It is imperative that congregate settings receive the best, most rigorous guidance available from Public Health Ontario (PHO). But that is not what is happening. A key aspect of infection prevention and control — indoor air quality — has been omitted from PHO’s public, written COVID-19 guidance specifically designed for these types of facilities.

Sub-standard guidance for congregate settings

Our team, which includes researchers with expertise in indoor air quality, engineering, epidemiology, public health and knowledge translation, conducted a detailed study of the public, written guidance PHO has produced specifically for institutions such as long-term care homes, shelters, group homes and correctional facilities. (The study is shared here as a pre-print, and has been submitted to a journal for peer review.)

We found no references to ventilation, HVAC (heating, ventilation and air conditioning) systems, portable air filters, bathroom exhaust fans or even opening windows. This includes PHO’s COVID-19 checklists for long-term care homes and congregate settings, which target those who are responsible for facility health and safety.

While our formal study concluded at the end of October 2021, we’ve continued to explore guidance on PHO’s website. Even as outbreaks continue in facilities such as long-term care homes and shelters, nothing much has changed, almost two years into the COVID-19 pandemic.

A Q&A with Dr. Dan Werb about coronaviruses and the predictability of pandemics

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By Jennifer Stranges, Unity Health Toronto

Now in our third year of the COVID-19 pandemic, questions about the lessons learned and the path forward are top of mind. When will this pandemic end? How can we prevent future pandemics? What lessons did we learn from not just this pandemic, but the ones that came before it?

These questions and more are addressed in the new book The Invisible Siege: The Rise of Coronaviruses and the Search For a Cure, written by Dr. Dan Werb, a scientist with MAP Centre for Urban Health Solutions in the Li Ka Shing Knowledge Institute of St. Michael’s Hospital. The book was named a named a top 10 science book of the season by Publishers Weekly and will be released by Penguin Random House on March 1.

We spoke with Dr. Werb about the book, the most effective way to end the COVID-19 pandemic, and what he thinks is the “major failure” of the pandemic response.

What is the book about?

The book is an optimistic counter-narrative to all the stories we’ve heard about pandemic failure. There are failures captured in the book, but it’s a story of optimism and hope told through the lives and ideas of scientists who have been studying coronaviruses since the 1980s. It’s also about some scientists who accidentally moved into a space in their careers where they were able to advance a number of the different vaccines and cures that have charted our path through this pandemic and, potentially, future pandemics as well. Really, it’s about scientists as people and the way in which scientific discovery intersects with the real world in very strange and unpredictable ways. Finally, it’s a “family history” of coronaviruses. This viral family itself is a kind of character, and the book charts how that family has evolved for thousands and maybe millions of years.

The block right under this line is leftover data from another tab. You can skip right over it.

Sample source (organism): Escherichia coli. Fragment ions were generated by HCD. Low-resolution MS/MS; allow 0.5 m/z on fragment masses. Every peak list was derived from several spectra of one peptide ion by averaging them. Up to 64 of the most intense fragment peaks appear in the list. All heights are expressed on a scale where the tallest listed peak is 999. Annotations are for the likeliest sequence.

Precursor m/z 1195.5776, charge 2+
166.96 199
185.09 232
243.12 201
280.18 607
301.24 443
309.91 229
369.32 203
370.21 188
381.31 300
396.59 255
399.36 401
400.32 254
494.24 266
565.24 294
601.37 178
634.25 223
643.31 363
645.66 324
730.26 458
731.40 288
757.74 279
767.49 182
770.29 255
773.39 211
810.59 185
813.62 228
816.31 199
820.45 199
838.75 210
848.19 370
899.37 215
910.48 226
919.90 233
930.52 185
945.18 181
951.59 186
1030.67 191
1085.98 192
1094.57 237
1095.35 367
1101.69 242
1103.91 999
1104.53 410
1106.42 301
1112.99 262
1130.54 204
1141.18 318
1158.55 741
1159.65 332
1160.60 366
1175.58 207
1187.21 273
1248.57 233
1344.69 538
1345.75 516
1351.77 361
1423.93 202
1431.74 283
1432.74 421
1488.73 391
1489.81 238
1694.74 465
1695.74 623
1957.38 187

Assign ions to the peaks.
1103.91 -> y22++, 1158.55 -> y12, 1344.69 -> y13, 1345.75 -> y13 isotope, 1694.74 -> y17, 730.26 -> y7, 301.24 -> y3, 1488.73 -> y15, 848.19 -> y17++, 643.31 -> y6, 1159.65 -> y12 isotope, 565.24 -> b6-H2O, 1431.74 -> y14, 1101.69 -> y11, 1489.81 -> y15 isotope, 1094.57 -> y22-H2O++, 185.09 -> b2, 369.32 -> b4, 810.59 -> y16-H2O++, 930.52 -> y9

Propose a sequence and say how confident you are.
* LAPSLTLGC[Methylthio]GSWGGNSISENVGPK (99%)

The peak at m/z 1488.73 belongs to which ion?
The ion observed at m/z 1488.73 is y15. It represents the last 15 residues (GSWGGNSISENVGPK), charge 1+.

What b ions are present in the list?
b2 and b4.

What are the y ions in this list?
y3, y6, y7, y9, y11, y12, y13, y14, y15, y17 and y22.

The book is described as “putting boundaries on our anxiety” by placing COVID-19 in its scientific and historical context. What does this mean and why is it important?

I started writing this book in the early days of the pandemic when nobody knew where it was going to go, how bad it was going to get or how scary it was going to be. Part of what was so brutal about that time was not knowing the depth of the threat and how much our lives would get up-ended.

For the book, I talked to scientists who explained the outer bounds of how bad it could get and the other outer bound of how mild it could be. Science is all about putting ranges on things and if you have that range to work in, that can be incredibly comforting.

We’ve skirted the worst possible scenarios so far – that’s not to minimize how bad it is across the world and how poor the vaccine distribution has been, which is the real major failure of the pandemic – but we avoided the very worst case scenario, and we’re able to understand what exactly that worst case scenario was.

The book feels like a love letter to this small group of scientists who have been studying coronaviruses for decades, and also to the past discoveries that allowed us to learn as much about COVID-19 as quickly as we did. What is the book trying to say about science and scientists?

One of the things that the book does is show how the work that went into creating COVID-19 vaccines started with totally abstract questions about viruses way back in the 1980s. What the book is trying to demonstrate is the need for publicly-funded science to support those big, abstract pursuits. Public-funded science is at threat and what the book describes is how public-funded science – that a lot of the time had nothing to do with coronaviruses at all – got us to a place where we could get through this pandemic.

The more I learned about where all these ideas came from, I started to understand how deliberate all the testing and how rigorous the science is behind it. Misinformation threatens science, and publicly-funded, open-ended science is the only way that we’re going to land on solutions for problems that we have not considered – so that’s what we should be protecting.